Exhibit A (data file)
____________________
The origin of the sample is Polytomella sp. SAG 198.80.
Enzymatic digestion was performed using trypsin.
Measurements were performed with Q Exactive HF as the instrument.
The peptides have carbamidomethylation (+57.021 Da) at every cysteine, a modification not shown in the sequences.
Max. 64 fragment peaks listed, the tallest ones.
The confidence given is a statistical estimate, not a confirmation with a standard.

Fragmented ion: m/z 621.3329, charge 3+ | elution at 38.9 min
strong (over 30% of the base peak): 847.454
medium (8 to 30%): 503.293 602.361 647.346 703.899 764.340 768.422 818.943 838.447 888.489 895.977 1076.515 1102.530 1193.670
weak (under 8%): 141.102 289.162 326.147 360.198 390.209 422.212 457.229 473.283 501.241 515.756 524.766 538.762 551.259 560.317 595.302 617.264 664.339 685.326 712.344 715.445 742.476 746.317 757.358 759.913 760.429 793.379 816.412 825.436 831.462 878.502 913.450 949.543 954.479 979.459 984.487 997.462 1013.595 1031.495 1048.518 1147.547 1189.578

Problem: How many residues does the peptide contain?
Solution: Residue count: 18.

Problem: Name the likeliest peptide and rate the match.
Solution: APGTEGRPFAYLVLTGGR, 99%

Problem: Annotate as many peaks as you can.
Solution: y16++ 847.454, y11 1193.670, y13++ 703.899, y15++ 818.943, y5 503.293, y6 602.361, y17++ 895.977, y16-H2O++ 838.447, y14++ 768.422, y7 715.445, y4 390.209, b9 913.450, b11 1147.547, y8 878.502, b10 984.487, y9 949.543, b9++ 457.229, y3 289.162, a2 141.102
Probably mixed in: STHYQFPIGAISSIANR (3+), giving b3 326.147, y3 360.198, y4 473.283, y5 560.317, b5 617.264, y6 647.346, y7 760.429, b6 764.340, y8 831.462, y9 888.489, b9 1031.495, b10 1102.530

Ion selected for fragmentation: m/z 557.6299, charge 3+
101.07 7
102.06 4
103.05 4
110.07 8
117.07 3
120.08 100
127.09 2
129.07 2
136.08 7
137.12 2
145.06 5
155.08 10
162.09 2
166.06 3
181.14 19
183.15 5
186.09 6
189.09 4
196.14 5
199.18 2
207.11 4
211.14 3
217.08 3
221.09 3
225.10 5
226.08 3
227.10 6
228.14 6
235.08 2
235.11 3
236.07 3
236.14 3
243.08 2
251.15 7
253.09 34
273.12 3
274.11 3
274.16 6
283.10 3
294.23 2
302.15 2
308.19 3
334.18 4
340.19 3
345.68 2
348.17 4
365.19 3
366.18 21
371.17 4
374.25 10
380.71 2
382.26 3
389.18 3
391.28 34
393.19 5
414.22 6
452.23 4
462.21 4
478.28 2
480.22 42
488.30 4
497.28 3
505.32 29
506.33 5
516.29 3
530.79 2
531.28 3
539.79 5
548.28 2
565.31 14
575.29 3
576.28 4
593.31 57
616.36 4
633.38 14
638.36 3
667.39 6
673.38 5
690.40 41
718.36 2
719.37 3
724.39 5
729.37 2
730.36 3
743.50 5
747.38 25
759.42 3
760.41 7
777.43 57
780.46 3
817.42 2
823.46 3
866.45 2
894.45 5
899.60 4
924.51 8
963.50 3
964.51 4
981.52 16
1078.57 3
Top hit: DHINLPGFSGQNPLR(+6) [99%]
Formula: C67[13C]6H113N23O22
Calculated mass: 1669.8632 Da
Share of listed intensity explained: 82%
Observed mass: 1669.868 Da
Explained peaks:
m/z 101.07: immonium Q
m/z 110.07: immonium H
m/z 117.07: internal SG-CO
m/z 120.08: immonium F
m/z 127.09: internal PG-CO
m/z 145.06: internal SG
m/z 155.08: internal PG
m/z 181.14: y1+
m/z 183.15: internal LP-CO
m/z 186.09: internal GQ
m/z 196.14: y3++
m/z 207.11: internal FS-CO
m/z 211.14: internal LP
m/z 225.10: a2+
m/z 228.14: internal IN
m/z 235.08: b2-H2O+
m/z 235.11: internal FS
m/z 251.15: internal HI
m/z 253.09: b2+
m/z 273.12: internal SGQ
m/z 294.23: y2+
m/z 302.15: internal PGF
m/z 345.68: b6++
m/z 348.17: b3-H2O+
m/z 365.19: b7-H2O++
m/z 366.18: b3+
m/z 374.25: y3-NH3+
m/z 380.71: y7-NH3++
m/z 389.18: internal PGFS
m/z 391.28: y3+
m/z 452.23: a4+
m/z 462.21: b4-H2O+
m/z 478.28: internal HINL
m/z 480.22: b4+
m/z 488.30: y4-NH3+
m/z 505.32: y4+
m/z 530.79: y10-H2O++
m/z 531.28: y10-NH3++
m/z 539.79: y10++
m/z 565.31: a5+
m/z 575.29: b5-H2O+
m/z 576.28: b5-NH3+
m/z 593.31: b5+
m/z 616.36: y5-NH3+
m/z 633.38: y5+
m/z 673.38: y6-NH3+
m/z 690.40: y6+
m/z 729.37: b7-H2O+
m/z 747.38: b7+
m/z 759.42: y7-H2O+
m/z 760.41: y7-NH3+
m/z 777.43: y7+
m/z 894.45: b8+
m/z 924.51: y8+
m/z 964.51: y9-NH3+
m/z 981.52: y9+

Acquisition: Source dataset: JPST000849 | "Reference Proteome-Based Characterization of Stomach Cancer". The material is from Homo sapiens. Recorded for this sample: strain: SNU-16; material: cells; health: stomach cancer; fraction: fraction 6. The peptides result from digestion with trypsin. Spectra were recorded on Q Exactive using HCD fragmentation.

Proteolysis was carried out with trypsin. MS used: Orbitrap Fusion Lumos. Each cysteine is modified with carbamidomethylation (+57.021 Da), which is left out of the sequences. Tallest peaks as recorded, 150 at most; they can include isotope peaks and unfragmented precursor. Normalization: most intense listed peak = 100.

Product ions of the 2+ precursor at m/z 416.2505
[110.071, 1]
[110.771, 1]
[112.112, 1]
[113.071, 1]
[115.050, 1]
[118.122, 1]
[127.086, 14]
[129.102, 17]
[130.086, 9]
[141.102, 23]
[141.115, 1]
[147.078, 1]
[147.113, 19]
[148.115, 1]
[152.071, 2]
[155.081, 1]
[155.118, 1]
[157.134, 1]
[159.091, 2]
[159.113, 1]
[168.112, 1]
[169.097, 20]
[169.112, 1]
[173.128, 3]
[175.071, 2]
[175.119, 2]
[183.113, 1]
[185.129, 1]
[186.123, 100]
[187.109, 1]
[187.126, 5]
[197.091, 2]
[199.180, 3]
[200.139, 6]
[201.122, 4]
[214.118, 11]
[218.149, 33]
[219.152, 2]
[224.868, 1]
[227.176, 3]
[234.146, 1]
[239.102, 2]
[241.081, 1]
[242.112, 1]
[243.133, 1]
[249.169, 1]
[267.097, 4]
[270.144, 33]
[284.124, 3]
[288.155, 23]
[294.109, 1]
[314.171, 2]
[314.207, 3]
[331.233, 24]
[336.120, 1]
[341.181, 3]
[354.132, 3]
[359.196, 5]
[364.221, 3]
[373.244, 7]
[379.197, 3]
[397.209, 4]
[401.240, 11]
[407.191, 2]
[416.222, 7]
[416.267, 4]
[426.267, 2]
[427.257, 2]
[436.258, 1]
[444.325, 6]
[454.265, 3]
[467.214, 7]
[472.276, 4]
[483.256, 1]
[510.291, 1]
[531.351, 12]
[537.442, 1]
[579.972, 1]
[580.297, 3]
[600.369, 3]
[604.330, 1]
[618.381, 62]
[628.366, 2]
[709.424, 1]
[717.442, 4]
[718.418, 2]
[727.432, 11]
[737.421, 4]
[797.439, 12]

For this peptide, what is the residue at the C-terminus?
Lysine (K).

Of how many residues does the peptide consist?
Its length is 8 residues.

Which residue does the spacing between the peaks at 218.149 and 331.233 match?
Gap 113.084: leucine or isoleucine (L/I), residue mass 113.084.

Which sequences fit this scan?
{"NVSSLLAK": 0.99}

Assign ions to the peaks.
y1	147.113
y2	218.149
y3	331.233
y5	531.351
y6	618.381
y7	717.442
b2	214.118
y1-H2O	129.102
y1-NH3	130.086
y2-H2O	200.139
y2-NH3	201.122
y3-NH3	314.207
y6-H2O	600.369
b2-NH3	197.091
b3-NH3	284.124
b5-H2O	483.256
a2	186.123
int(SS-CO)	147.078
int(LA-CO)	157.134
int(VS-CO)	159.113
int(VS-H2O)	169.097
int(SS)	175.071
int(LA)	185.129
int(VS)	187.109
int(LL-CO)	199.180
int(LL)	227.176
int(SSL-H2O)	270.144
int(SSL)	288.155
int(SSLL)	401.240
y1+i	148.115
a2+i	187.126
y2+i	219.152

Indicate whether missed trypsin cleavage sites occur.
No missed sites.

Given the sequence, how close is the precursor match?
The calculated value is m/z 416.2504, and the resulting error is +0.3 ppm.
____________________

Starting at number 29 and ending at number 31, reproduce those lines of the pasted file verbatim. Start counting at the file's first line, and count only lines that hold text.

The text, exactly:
145.06 5
155.08 10
162.09 2